Showing What You Know

Every year I have to attend an official placement review committee (IPRC) meeting regarding Johnny’s status in special education.  Lots of good things were discussed but one thing really bothered me.  I was told that Johnny’s reading level is at around mid-Grade 1 level even though he’s in Grade 3.  I wanted to remind teachers and school board professionals that its pretty amazing he’s doing oral reading in Grade 3 because in Grade 1 he could barely speak in sentences that people understood because of  Childhood of Apraxia of Speech motor speech delay.   It is another reason why we push hard for lots of motor speech therapy to not only help with social communication but for literacy.  But it was then a thought struck me and I challenged them with the notion that if his speech delay is a disability wouldn’t it stand to reason that what he reads inside his mind is at a different level?  This is when things took a troubling turn.
I was told that they have tried to get Johnny to just look at a story and read it to himself and then later answer questions about it but he insists on reading it orally.  Then one by one I was told by educators that it is a cognitive delay because he simply doesn’t understand what it means to read to one’s self.
I was stunned.  Since when did being Autistic mean that you had intellectual challenges?  I concede developmental challenges, learning challenges, and teachers on learning curve challenges.  I would say that its the job of a teacher to find the best way to get the child to show what they know and also find the best way to teach to their strengths.  I would suggest it’s always better to assume that the child can and not assume cannot.


I took a deep breath and told all the educators including board staff that I disagreed with them.  I told them that if I go shopping I ask Johnny to pick the right package according to the description on the label (no pictures) and he does and then he asks me to clarify the French on the package (a Canadian thing.)   At home when we use the PVR he reads the titles of the shows and tells me what he wants to watch.   I was still told it was a development issue in terms of understanding what it means to read to himself.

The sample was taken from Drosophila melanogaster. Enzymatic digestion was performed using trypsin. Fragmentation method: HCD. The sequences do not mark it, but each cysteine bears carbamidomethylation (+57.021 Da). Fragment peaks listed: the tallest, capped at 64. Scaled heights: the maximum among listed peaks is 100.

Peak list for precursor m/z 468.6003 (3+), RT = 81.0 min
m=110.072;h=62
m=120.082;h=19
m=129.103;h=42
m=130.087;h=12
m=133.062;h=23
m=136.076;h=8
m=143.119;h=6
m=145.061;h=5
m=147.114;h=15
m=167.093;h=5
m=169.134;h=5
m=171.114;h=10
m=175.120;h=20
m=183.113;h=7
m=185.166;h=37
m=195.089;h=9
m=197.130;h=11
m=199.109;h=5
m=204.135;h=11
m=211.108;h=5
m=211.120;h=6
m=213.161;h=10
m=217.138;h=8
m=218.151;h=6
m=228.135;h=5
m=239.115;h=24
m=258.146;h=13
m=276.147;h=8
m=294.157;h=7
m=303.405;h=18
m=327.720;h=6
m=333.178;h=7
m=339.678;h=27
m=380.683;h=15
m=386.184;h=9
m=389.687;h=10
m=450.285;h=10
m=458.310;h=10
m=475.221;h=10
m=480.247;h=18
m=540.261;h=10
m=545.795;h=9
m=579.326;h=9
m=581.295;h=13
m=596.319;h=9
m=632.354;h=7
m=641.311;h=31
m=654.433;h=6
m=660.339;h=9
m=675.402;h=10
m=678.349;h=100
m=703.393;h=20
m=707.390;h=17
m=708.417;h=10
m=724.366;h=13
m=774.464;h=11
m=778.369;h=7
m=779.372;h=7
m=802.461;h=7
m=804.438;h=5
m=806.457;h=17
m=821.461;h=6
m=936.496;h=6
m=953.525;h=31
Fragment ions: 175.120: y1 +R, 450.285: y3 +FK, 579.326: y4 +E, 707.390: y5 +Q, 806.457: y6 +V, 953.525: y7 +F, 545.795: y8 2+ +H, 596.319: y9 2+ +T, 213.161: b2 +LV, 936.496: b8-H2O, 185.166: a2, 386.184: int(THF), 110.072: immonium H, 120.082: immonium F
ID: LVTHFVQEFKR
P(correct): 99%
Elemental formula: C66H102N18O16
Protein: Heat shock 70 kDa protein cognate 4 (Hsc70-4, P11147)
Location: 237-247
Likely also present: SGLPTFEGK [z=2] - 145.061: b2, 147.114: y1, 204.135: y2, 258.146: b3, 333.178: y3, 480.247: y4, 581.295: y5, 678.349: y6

Then I thought about the whole idea of “showing what you know” and l told them that Johnny always wants to please and he likes to be very exact and literal.  I told them about a speech assessment he did last summer where he was suppose to repeat 50 words for the SLP so that she could collect data on his sound progress and deletions.   He nicely refused to just say just the word and instead would quickly put the word in a sentence so he could show that he understood the word.  At school he was taught that when they do the “word wall” they need to do this to show comprehension.  The SLP was worried that she would not get through her list in 45 minutes and kept praising him but trying to re-direct him to do it her way.  There was no budging him because he was determined to impress her and in the end he did it his way with all 50 words.  I told the educators in the meeting that for so long he’s been in speech therapy learning how to speak and to say more then one word at a time that he was stubborn to show his speech therapist that he can do sentences easily now.   I asked them what if he thinks if he reads silently to himself that the teachers won’t think he can read?


I realized that this was a fight to be fought another day.


So at home I asked Johnny about trying to read to himself and he told me doesn’t like that.  “Why,” I asked?


 “Mommy, I am trying to show that I can read.  If I don’t say it they don’t know I can read it.  I like to hear my voice so I can learn to talk better.”


I told him that’s fantastic and we are very proud of him but a new thing will be that he will have to do it to himself and then let the teachers ask him questions that way when he answers they know he has read the story.   I let him mull that one for awhile.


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